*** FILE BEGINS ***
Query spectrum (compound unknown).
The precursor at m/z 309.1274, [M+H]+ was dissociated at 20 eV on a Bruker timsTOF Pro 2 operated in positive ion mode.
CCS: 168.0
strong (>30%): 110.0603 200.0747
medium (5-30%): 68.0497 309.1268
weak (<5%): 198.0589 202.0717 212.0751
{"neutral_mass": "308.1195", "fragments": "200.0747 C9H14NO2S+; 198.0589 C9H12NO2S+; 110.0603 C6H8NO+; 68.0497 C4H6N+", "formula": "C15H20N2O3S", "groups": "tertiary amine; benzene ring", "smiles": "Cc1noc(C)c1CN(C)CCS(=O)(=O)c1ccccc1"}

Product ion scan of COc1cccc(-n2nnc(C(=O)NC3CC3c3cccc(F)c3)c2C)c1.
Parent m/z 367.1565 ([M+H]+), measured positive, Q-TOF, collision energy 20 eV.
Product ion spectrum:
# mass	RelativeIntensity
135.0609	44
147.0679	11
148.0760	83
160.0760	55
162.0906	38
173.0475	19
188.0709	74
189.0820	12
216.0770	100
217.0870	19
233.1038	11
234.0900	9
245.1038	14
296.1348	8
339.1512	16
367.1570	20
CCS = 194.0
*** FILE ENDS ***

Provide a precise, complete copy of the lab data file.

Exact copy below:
Query spectrum (compound unknown).
The precursor at m/z 309.1274, [M+H]+ was dissociated at 20 eV on a Bruker timsTOF Pro 2 operated in positive ion mode.
CCS: 168.0
strong (>30%): 110.0603 200.0747
medium (5-30%): 68.0497 309.1268
weak (<5%): 198.0589 202.0717 212.0751
{"neutral_mass": "308.1195", "fragments": "200.0747 C9H14NO2S+; 198.0589 C9H12NO2S+; 110.0603 C6H8NO+; 68.0497 C4H6N+", "formula": "C15H20N2O3S", "groups": "tertiary amine; benzene ring", "smiles": "Cc1noc(C)c1CN(C)CCS(=O)(=O)c1ccccc1"}

Product ion scan of COc1cccc(-n2nnc(C(=O)NC3CC3c3cccc(F)c3)c2C)c1.
Parent m/z 367.1565 ([M+H]+), measured positive, Q-TOF, collision energy 20 eV.
Product ion spectrum:
# mass	RelativeIntensity
135.0609	44
147.0679	11
148.0760	83
160.0760	55
162.0906	38
173.0475	19
188.0709	74
189.0820	12
216.0770	100
217.0870	19
233.1038	11
234.0900	9
245.1038	14
296.1348	8
339.1512	16
367.1570	20
CCS = 194.0